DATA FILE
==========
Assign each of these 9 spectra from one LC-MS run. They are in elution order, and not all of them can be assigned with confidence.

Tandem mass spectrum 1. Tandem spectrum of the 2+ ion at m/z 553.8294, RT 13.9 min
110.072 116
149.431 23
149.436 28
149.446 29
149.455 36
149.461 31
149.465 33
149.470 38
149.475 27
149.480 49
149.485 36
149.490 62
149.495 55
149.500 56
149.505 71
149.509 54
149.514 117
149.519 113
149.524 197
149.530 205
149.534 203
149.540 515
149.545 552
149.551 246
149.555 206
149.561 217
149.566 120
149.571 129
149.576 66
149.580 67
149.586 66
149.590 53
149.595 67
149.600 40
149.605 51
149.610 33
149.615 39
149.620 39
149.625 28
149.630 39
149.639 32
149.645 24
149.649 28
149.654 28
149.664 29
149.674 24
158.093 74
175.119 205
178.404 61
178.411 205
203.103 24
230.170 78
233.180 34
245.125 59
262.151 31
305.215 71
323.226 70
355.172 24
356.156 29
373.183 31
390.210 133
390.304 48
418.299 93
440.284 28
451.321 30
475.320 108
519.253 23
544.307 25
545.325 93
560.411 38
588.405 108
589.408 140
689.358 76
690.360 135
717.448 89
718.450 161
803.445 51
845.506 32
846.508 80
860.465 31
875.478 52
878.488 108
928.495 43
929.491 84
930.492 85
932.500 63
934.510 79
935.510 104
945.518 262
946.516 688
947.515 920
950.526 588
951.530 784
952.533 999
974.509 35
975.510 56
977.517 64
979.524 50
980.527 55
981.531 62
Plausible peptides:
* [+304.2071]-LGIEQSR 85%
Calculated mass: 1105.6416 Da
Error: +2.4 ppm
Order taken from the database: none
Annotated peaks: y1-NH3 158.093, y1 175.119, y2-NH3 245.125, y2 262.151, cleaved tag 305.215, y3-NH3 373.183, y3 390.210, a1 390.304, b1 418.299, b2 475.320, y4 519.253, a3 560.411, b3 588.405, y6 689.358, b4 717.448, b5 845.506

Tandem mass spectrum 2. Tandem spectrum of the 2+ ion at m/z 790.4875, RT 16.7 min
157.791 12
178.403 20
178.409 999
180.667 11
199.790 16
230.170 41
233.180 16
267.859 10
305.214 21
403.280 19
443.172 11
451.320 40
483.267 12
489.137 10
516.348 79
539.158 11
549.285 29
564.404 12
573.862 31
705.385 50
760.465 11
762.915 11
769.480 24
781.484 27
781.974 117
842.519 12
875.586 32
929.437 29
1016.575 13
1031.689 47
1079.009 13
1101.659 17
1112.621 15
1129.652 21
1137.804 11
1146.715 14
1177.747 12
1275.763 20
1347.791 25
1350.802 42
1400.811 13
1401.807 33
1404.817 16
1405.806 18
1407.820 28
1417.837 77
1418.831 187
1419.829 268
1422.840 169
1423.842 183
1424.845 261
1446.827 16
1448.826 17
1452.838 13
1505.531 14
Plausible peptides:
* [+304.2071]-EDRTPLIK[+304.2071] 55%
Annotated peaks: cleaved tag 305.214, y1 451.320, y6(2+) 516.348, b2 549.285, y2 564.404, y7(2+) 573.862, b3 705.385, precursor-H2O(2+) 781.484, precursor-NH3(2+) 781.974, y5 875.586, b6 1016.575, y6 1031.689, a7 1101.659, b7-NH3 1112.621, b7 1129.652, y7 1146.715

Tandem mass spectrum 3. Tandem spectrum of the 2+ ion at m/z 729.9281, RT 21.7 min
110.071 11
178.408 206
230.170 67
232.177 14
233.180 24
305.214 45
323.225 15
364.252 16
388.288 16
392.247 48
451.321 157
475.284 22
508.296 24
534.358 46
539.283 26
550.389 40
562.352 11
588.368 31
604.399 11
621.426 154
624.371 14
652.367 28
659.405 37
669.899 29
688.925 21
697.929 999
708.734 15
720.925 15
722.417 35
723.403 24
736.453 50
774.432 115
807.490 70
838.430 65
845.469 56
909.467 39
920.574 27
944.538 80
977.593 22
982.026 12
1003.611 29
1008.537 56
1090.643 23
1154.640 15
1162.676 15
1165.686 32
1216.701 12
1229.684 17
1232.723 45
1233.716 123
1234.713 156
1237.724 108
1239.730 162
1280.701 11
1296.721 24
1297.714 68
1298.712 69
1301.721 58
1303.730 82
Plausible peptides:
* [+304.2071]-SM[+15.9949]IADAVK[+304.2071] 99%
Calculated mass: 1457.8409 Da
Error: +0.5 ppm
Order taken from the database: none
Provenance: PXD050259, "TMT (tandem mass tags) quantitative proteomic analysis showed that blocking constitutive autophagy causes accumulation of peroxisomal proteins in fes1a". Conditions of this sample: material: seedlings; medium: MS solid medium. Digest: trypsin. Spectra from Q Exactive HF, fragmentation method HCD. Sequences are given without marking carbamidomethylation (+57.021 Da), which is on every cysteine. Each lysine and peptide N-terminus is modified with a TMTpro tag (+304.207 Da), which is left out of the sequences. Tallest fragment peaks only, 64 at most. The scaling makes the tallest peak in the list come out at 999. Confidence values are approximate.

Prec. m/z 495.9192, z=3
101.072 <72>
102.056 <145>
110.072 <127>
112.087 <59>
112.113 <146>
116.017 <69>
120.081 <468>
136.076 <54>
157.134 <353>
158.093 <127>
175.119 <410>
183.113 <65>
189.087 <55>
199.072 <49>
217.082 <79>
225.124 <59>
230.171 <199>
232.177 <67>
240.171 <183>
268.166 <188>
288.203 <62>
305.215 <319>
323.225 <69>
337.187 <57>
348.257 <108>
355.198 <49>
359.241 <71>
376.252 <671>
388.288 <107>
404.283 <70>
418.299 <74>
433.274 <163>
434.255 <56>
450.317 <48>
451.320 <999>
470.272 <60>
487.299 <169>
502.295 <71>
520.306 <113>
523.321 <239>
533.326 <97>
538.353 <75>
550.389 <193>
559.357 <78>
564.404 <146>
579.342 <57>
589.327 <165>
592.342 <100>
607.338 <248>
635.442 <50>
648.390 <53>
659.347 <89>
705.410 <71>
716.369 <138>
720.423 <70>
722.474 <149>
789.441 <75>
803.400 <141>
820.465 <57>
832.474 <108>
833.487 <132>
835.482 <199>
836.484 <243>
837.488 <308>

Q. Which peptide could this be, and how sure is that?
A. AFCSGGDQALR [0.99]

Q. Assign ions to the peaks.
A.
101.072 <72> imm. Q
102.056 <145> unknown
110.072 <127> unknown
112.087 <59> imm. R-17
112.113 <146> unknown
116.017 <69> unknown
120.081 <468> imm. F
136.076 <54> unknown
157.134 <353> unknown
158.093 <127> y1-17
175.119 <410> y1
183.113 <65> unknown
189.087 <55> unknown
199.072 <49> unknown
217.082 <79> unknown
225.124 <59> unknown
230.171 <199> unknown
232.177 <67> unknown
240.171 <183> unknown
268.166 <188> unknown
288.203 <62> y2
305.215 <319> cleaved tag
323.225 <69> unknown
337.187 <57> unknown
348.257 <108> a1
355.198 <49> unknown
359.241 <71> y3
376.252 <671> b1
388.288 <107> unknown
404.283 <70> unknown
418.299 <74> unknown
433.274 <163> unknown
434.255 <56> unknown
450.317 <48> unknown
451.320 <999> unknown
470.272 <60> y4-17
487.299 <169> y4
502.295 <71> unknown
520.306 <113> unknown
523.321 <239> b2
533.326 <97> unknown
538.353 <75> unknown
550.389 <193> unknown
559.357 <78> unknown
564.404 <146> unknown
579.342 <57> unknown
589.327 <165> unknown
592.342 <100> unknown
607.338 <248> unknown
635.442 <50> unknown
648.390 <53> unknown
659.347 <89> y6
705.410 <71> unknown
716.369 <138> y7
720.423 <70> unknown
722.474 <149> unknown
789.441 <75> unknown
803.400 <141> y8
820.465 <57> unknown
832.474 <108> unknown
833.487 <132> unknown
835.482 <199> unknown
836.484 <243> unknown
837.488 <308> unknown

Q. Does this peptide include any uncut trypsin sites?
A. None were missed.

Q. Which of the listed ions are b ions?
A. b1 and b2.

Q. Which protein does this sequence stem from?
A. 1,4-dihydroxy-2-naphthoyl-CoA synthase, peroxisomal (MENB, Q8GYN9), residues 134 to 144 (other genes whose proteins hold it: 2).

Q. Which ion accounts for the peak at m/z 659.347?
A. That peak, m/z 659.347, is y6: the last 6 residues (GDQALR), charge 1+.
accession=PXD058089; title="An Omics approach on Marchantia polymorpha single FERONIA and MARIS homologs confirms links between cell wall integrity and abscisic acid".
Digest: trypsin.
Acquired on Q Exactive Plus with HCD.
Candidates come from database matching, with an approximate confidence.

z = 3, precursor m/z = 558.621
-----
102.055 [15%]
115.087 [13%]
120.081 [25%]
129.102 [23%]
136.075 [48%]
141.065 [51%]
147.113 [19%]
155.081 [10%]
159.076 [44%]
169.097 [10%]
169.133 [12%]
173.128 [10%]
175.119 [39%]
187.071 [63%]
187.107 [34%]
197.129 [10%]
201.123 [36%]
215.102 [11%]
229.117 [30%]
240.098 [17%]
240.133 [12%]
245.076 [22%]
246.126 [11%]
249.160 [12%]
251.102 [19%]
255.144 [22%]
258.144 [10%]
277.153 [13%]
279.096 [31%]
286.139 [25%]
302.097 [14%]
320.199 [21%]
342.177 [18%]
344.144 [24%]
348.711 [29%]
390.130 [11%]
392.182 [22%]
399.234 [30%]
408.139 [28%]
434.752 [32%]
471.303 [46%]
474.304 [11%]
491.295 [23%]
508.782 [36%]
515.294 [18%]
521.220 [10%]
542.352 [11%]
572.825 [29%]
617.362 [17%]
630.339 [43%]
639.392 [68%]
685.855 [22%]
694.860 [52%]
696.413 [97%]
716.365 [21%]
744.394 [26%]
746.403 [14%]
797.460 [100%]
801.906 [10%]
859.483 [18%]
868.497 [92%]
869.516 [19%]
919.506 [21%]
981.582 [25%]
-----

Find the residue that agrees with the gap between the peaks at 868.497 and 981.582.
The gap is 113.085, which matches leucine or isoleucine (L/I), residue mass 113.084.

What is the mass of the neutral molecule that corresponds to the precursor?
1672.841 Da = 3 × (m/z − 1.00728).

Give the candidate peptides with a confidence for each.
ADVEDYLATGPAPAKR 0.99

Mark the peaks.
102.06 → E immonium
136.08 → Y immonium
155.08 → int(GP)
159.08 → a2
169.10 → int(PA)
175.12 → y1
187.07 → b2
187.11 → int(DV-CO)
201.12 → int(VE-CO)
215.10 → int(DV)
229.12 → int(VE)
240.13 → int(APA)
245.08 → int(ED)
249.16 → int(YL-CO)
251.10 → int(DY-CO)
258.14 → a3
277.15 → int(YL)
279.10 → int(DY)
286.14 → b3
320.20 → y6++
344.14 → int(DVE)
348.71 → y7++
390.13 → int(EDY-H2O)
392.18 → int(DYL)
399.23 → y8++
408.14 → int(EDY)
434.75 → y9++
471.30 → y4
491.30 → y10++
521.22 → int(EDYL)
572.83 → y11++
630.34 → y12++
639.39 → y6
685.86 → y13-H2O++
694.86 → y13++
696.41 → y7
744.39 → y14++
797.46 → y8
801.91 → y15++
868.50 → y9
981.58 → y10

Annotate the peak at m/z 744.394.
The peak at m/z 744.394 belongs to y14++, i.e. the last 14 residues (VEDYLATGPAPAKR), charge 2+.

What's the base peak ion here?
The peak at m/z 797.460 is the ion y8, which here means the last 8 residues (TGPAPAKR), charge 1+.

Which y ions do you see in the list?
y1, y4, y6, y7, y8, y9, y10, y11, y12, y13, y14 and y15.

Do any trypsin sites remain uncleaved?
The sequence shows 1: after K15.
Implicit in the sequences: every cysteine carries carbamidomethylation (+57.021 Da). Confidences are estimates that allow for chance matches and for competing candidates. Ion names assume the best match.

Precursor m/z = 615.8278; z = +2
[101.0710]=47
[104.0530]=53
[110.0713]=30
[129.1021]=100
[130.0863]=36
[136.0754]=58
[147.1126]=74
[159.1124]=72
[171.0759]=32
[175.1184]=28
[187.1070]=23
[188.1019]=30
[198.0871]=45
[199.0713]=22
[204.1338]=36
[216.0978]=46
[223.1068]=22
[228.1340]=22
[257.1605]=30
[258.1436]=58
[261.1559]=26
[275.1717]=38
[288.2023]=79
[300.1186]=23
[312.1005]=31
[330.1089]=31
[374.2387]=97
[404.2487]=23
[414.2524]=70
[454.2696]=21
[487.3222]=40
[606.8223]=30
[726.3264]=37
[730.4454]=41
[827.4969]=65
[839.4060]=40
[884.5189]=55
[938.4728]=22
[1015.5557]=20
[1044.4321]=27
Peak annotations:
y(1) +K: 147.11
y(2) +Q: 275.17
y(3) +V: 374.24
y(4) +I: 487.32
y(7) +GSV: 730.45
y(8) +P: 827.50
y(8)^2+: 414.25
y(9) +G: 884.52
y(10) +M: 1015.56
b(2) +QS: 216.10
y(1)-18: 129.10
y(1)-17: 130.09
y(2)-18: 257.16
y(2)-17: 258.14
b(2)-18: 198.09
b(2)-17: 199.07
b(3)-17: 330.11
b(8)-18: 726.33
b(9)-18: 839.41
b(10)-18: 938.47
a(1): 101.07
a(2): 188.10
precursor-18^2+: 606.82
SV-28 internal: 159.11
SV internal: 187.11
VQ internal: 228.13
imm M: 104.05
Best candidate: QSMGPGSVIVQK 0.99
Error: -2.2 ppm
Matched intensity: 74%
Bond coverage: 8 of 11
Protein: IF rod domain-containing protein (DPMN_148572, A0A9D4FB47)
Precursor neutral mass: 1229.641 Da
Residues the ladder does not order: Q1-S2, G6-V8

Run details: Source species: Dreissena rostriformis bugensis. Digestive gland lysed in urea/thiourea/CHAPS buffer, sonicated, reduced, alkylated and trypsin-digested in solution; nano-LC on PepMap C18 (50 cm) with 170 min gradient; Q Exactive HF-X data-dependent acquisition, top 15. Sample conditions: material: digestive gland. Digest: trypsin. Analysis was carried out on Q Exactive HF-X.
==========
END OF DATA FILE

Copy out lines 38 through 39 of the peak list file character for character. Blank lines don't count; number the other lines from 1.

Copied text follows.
149.610 33
149.615 39